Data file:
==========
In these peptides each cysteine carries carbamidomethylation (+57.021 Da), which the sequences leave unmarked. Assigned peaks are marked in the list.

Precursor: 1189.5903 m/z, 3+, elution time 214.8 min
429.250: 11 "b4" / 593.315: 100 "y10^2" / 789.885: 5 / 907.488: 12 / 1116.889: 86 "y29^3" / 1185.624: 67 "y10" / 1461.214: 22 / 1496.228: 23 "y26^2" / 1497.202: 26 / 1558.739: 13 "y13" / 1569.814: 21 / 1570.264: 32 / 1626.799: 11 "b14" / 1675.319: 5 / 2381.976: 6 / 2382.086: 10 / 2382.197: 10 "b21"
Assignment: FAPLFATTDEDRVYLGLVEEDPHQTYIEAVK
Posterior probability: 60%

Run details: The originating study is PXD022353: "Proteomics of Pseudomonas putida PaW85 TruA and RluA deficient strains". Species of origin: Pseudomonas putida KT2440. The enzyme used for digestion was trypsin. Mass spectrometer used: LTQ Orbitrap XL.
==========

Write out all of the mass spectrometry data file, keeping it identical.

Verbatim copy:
In these peptides each cysteine carries carbamidomethylation (+57.021 Da), which the sequences leave unmarked. Assigned peaks are marked in the list.

Precursor: 1189.5903 m/z, 3+, elution time 214.8 min
429.250: 11 "b4" / 593.315: 100 "y10^2" / 789.885: 5 / 907.488: 12 / 1116.889: 86 "y29^3" / 1185.624: 67 "y10" / 1461.214: 22 / 1496.228: 23 "y26^2" / 1497.202: 26 / 1558.739: 13 "y13" / 1569.814: 21 / 1570.264: 32 / 1626.799: 11 "b14" / 1675.319: 5 / 2381.976: 6 / 2382.086: 10 / 2382.197: 10 "b21"
Assignment: FAPLFATTDEDRVYLGLVEEDPHQTYIEAVK
Posterior probability: 60%

Run details: The originating study is PXD022353: "Proteomics of Pseudomonas putida PaW85 TruA and RluA deficient strains". Species of origin: Pseudomonas putida KT2440. The enzyme used for digestion was trypsin. Mass spectrometer used: LTQ Orbitrap XL.